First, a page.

Authors: Thomas Heywood

  • Last updated on December 10, 2021

English playwright

Author Works


The Four Prentices of London, pr. c. 1594

Edward IV, Parts I and II, pr. 1599

The Royal King and the Loyal Subject, pr. c. 1602

A Woman Killed with Kindness, pr. 1603

The Wise Woman of Hogsdon, pr. c. 1604

If You Know Not Me, You Know Nobody: Or, The Troubles of Queen Elizabeth, Part I, pr., pb. 1605, Part II, 1605

Fortune by Land and Sea, pr. c. 1609 (with William Rowley)

The Rape of Lucrece, pb. 1608

The Fair Maid of the West: Or, A Girl Worth Gold, Part I, pr. before 1610; Part II, pr. c. 1630

The Golden Age: Or, The Lives of Jupiter and Saturn, pr. before 1611

The Silver Age, pr. 1612

The Brazen Age, pr., pb. 1613

The Iron Age, Parts I and II, pr. c. 1613

The Captives: Or, The Lost Recovered, pr. 1624

A Maidenhead Well Lost, pr. c. 1625–1634

The English Traveler, pr. c. 1627

London’s Jus Honorarium, pr., pb. 1631 (masque)

Londini Artium et Scientiarum Scaturigo, pr., pb. 1632 (masque)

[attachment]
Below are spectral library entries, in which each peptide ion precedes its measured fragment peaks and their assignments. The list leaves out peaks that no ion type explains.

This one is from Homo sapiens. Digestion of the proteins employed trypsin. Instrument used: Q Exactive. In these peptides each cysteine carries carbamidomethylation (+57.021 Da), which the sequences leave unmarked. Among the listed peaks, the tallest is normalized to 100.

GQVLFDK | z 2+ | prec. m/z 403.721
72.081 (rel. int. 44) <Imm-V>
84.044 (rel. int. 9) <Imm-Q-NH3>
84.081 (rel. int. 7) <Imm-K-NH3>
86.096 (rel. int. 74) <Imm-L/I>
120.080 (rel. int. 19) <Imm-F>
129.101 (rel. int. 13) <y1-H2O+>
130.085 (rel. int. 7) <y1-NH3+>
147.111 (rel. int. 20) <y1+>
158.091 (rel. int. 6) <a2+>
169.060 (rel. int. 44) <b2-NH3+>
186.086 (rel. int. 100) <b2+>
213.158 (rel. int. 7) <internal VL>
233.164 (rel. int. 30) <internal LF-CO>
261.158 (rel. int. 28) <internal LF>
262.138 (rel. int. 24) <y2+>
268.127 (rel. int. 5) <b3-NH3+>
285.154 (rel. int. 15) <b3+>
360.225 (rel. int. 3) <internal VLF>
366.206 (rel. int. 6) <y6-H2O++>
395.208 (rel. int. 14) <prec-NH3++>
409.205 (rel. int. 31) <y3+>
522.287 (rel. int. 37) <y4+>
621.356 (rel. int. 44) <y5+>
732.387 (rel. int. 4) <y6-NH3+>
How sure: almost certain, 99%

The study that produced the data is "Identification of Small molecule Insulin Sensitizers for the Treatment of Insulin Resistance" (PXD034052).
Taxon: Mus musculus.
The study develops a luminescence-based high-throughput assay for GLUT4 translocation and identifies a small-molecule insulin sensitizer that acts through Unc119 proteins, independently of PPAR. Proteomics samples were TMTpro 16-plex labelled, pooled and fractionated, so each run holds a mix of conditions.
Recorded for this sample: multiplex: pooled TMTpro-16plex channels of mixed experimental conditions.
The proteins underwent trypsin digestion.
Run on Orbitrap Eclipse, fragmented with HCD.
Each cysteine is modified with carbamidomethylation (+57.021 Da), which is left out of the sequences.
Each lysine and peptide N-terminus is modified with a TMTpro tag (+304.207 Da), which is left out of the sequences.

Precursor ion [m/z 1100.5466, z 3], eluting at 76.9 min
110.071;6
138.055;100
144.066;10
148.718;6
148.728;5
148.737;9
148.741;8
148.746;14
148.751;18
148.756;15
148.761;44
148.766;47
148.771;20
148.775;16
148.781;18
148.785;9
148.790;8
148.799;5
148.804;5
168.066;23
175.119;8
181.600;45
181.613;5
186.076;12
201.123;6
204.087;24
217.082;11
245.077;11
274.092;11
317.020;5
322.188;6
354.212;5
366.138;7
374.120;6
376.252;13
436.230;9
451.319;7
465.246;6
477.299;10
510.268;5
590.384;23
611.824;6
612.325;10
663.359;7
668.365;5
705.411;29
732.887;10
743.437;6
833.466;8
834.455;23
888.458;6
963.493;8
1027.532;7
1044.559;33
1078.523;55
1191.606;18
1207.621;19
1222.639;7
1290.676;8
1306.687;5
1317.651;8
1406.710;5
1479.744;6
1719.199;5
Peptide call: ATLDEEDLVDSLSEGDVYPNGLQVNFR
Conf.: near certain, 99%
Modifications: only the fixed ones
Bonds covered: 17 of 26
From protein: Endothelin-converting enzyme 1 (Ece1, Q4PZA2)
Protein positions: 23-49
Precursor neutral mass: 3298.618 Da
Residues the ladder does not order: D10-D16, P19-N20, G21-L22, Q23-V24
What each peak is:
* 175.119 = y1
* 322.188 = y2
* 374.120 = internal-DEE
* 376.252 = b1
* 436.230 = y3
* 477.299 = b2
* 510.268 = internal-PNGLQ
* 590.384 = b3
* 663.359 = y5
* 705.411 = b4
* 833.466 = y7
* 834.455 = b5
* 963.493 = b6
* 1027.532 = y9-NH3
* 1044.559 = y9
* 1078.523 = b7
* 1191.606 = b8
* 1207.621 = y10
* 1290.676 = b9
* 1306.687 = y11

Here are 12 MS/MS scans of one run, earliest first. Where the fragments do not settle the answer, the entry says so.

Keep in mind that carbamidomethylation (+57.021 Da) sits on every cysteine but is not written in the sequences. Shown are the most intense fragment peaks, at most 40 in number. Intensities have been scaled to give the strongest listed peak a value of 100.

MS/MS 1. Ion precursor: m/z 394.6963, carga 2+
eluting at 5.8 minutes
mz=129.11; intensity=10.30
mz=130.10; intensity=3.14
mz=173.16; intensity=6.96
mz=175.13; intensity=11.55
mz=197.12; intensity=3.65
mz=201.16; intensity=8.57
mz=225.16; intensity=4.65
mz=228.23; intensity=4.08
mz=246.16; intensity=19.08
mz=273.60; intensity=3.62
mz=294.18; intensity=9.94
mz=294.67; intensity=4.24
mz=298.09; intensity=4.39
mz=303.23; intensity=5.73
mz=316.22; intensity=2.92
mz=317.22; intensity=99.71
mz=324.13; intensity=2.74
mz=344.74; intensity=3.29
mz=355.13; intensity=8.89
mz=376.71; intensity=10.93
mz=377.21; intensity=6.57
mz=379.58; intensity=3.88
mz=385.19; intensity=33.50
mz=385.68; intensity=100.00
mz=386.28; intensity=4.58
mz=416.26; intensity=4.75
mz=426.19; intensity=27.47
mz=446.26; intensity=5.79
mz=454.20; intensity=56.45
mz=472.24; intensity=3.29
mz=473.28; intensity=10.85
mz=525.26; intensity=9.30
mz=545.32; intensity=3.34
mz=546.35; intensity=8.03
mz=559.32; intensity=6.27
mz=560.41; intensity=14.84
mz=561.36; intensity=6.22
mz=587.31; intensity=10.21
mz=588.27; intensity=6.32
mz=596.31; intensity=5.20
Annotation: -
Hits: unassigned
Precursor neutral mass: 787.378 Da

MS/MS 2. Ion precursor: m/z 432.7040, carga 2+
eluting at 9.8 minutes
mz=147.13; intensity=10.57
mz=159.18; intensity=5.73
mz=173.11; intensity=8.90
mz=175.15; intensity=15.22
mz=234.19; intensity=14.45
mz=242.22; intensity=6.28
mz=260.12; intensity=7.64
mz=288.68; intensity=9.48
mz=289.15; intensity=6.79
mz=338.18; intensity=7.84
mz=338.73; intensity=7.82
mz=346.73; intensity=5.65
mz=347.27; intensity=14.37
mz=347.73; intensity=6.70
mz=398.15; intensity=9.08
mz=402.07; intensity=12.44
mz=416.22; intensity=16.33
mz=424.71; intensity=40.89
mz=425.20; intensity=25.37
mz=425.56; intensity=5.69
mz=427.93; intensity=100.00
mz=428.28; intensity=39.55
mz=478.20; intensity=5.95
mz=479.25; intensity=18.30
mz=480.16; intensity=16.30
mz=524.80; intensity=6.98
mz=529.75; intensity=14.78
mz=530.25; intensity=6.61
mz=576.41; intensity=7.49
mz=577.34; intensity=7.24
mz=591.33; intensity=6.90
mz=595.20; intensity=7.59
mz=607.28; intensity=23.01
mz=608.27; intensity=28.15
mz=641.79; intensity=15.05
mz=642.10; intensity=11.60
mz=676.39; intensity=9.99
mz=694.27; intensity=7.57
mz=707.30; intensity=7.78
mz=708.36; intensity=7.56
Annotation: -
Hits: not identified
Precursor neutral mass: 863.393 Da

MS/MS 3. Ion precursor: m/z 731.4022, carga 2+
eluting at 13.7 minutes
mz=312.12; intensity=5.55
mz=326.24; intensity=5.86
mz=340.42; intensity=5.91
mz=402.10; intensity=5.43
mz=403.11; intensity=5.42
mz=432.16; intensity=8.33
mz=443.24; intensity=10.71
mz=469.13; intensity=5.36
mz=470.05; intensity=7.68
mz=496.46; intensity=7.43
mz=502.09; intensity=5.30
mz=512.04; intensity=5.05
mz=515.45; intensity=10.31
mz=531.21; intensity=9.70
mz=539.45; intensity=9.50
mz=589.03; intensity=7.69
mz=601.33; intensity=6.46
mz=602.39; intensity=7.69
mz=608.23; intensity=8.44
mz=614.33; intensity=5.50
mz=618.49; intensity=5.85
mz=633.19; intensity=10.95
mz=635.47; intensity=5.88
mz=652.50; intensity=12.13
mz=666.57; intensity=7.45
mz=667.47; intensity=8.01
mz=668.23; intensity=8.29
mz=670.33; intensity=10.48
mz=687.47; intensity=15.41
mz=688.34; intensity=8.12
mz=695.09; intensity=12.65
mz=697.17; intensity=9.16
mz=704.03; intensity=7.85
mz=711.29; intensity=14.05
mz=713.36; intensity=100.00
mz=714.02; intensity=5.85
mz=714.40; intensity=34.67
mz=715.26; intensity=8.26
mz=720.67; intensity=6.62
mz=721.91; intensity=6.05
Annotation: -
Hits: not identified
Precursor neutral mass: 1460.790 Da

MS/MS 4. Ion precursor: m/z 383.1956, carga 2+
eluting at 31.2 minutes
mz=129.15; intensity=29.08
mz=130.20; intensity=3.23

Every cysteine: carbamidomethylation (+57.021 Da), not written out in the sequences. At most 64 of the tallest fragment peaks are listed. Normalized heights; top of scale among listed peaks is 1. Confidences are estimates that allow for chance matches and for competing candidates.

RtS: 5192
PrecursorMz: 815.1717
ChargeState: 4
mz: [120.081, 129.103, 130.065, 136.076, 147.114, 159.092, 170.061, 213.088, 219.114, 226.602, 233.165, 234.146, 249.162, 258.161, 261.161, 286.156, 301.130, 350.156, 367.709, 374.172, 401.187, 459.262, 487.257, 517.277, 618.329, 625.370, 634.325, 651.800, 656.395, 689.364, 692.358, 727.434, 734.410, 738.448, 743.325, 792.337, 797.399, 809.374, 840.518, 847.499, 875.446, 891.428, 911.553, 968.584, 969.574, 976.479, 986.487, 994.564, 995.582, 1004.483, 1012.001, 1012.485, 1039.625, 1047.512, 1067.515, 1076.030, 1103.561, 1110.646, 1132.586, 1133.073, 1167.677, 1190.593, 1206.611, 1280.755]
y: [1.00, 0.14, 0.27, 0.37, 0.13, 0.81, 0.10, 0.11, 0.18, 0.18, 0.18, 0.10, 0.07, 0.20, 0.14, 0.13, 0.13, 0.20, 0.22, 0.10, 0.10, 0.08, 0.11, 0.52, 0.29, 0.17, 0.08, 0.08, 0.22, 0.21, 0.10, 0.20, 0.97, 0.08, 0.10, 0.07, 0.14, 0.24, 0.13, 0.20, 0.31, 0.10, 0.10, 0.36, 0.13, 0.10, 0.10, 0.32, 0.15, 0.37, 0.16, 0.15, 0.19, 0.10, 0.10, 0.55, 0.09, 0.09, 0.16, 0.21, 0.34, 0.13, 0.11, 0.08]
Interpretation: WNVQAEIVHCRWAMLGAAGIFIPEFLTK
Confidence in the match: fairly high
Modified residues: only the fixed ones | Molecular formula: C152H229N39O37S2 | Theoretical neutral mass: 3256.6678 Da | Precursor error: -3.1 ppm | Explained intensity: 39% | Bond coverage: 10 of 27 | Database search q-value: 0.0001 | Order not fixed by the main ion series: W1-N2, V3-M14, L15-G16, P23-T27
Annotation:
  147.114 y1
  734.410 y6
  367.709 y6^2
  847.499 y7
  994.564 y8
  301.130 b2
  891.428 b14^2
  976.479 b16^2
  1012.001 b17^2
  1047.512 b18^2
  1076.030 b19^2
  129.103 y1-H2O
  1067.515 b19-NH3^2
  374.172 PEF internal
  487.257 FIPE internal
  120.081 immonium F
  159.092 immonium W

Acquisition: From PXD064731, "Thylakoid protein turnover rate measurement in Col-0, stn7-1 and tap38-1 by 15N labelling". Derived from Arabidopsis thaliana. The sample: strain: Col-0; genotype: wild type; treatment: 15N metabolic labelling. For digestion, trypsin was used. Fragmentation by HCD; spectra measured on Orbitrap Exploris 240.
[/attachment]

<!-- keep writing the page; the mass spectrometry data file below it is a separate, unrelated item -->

Londini Emporia: Or, London’s Mercatura, pr., pb. 1633

The Late Lancashire Witches, pr., pb. 1634 (with Richard Brome)

A Challenge for Beauty, pr. c. 1634

Love’s Mistress, pr. 1634

Londini Sinus Salutis: Or, London’s Harbour of Health and Happiness, pr., pb. 1635 (masque)

Londini Speculum: Or, London’s Mirror, pr., pb. 1637 (masque)

Porta Pietatis, pr., pb. 1638 (masque)

Londini Status Pacatus: Or, London’s Peaceable Estate, pr., pb. 1639 (masque)

The Dramatic Works of Thomas Heywood, pb. 1874


Troia Britannica, 1609

The Hierarchy of the Blessed Angels, 1635


Oenone and Paris, 1594

An Apology for Actors, 1612

Gunaikeion: Or, Nine Books of Various History Concerning Women, Inscribed by the Nine Muses, 1624

England’s Elizabeth, Her Life and Troubles During Her Minority from the Cradle to the Crown, 1632

Philocothonista: Or, The Drunkard, Open, Dissected, Anatomized, 1635

A Curtain Lecture, 1636

The Exemplary Lives and Memorable Acts of Nine of the Most Worthy Women of the World: Three Jews, Three Gentiles, Three Christians, 1640

The Life of Merlin, Surnamed Ambrosius, 1641


Although the most commonly quoted statement about Thomas Heywood is Charles Lamb’s characterization of him as “a sort of prose Shakespeare,” the most striking thing about him is his almost incredible productivity. In the epistle to The English Traveler, Heywood calls the play “one reserved amongst two hundred and twenty, in which I have had either an entire hand, or at least a main finger.” He also wrote many nondramatic works in verse and prose and was a prolific translator.{$I[AN]9810000474}{$I[A]Heywood, Thomas}{$I[geo]ENGLAND;Heywood, Thomas}{$I[tim]1573;Heywood, Thomas}